Sean Stone converts to Islam in Iran

This is a RUSH transcript from "The O'Reilly Factor," February 20, 2012. This copy may not be in its final form and may be updated.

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O'REILLY: "Personal Story" segment tonight, 27-year-old Sean Stone, son of controversial director Oliver Stone, converted to Islam in Iran on Valentine's Day. The younger Stone is also a filmmaker and was traveling through Iran to produce a movie about a Persian poet. He joins us now from New York City.

So Sean, we have no beef that you converted to Islam. We applaud all religious people of conscience. But your association with Iran is interesting, since that country is an enemy to America and many other countries in the world. Just heard a discussion with Colonel Peters about the Israelis maybe getting ready to attack Iran. What say you?

SEAN STONE, FILMMAKER: Well, in the first place, I wouldn't say, you know -- the conversion is an interesting word because I don't believe you can convert from one god -- from the same god. From one god to the same god. So I've also believed in the same Judeo-Christian god. I think it's a misunderstanding of Islam to say that Allah is a different god. It's a different name for the same one. So I accepted Islam. And I think it's an important move.

Also politically, you know, if you want to understand the history of this region because, you know, the Persians have been, you know, Muslim for going on, what 1,400 years. They have many Jews in Iran, and actually, I spoke with some when I was is Islam (ph), which is where I took the vow.

And, you know, the Iranian people are very intelligent people. I had great discussions with politicians. I met with the president briefly. I had discussions with the advisor to the supreme leader. And every time I was -- you know, I had these conversations, I was very clear in saying, you know, let's stop with this "down with America" nonsense.

And, you know, they have a problem with our government. And it has to do with imperialism as a long-standing policy in this region, going back to the British empire. But they understand my point of view. I think it really helps for the American image, frankly, by my being there and having these conversations and having this dialogue.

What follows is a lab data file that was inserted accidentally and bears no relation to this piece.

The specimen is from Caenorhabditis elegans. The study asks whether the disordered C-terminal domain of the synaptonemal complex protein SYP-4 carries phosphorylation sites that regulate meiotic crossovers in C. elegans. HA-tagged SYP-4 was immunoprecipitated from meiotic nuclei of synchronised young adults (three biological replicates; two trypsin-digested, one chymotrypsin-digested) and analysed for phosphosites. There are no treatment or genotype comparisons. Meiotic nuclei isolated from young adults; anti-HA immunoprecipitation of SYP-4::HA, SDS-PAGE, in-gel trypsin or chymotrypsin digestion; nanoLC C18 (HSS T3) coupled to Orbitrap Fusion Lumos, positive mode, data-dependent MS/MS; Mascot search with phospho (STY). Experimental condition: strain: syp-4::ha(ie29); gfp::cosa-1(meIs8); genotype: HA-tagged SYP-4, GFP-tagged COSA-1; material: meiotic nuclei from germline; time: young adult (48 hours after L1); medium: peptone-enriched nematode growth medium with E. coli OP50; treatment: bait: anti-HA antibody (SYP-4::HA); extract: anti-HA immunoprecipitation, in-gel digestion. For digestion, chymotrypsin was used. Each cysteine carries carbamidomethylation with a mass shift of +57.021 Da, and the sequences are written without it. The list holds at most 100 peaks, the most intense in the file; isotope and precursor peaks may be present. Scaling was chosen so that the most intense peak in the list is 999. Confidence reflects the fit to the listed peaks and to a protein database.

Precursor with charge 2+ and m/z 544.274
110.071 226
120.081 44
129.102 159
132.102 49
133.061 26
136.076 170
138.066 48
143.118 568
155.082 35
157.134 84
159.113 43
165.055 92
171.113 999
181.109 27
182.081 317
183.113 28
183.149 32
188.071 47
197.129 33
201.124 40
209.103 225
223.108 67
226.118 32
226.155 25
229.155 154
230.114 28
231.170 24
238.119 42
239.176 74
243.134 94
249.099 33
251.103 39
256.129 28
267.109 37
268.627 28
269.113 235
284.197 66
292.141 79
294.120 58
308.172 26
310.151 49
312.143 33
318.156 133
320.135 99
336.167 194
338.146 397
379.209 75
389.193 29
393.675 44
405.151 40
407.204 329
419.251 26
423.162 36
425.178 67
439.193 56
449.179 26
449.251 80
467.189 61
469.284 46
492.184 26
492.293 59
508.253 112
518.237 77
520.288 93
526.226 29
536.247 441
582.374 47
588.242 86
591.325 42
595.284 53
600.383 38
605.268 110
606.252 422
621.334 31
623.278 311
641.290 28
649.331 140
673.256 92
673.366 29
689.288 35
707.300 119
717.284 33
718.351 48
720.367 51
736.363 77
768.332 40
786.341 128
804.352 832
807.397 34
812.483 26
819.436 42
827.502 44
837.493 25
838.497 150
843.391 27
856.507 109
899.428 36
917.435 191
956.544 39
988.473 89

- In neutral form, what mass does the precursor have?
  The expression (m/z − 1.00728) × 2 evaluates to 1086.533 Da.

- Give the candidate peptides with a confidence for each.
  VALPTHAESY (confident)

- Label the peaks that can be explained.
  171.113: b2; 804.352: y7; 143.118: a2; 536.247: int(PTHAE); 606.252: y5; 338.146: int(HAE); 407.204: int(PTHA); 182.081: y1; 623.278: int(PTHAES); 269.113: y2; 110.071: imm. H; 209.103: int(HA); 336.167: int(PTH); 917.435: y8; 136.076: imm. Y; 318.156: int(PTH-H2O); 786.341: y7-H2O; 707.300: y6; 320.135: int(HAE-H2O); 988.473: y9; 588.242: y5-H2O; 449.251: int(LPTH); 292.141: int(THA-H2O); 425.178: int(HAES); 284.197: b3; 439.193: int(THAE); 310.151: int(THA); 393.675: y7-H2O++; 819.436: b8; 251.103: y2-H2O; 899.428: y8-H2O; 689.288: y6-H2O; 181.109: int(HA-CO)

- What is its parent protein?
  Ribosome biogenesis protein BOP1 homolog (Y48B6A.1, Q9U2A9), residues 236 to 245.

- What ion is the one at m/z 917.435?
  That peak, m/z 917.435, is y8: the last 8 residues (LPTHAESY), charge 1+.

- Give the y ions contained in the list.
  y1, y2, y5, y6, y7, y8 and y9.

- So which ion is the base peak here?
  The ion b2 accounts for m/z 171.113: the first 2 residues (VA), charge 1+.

O'REILLY: Well, I don't have any beef with you being there. It's just a matter of how you present them. You know your father is a very controversial guy, because he, you know, had some kind things to say about Hugo Chavez and Fidel Castro in the past.

But look, when you have a guy like Ahmadinejad. You said you met him for a little while. When he makes a public pronouncement that the Holocaust never happened, that if he could he'd drive the Israelis into the sea, you know, you're dealing with a guy who is an extremist. He's a fanatic.

And it would be like if you were in Germany in the 1930s, and you were talking to Himmler (ph), and you were talking to all these guys, and you were trying to get them to be reasonable, which I assume you're trying to do. You basically can be seen as a pawn there. You can be seen as somebody who's being used because, you know, you come from a family that's very well known.

STONE: That could be. I mean, with Ahmadinejad, he's a little bit misunderstood, because there are many factions in that country. And he said some sensational things. But for example, he said, you know, Israel should be dissolved in so far as he's talking about the West Bank.

O'REILLY: Wait, wait, wait. Look, look. The one thing that he said that's undeniable, was he said that the Holocaust never happened. And once you get into that kind of a fringe lunatic assessment, all right, your father is Jewish. I mean, come on. Once you get there into those territories, there's nowhere else to go, Mr. Stone. You've got to know that man.

STONE: Totally -- totally agree. His point on the Holocaust has always been the Holocaust taking place in Germany from Europe from European Christians, as well. You know, going back to pogroms in Russia. Why should that influence Israeli policies about the Palestinians, in regards to the Middle East? That's always been his point on that matter.

There's no room for Holocaust denial, of course. I would never agree with that, but I just think that it's simple -- it's simplistic to stay that he is fanatic. When you talk with these people -- you know, the point is have to have a dialogue about Israel in this region. Because...

O'REILLY: We're trying.

STONE: And I think we need to open it up. I would love for Jimmy Carter, for example, to go there and start this dialogue again.

O'REILLY: I don't think Jimmy Carter is going to Iran. I mean, he doesn't have real good memories from the first time around with them. They kicked his butt.

STONE: They did.

O'REILLY: All right. I've got 30 seconds left. You OK with Iran having a nuclear weapon? You yourself.

STONE: I am. Because it's a republic. And there are factions and it's like -- it's very much like this country. There's a lot of unrest inside that country from the economic point of view. I think, you know, there could be an Occupy Tehran coming in the next, you know, months or years because, you know, it's a dynamic place. And...

O'REILLY: It is. But if they have a nuke -- if they have a nuke, then you're putting a nuclear weapon into the hands of very, very unstable fanatical people, in my opinion, and it can't be allowed to happen.

Mr. Stone, we appreciate it very much. Thanks for coming on tonight.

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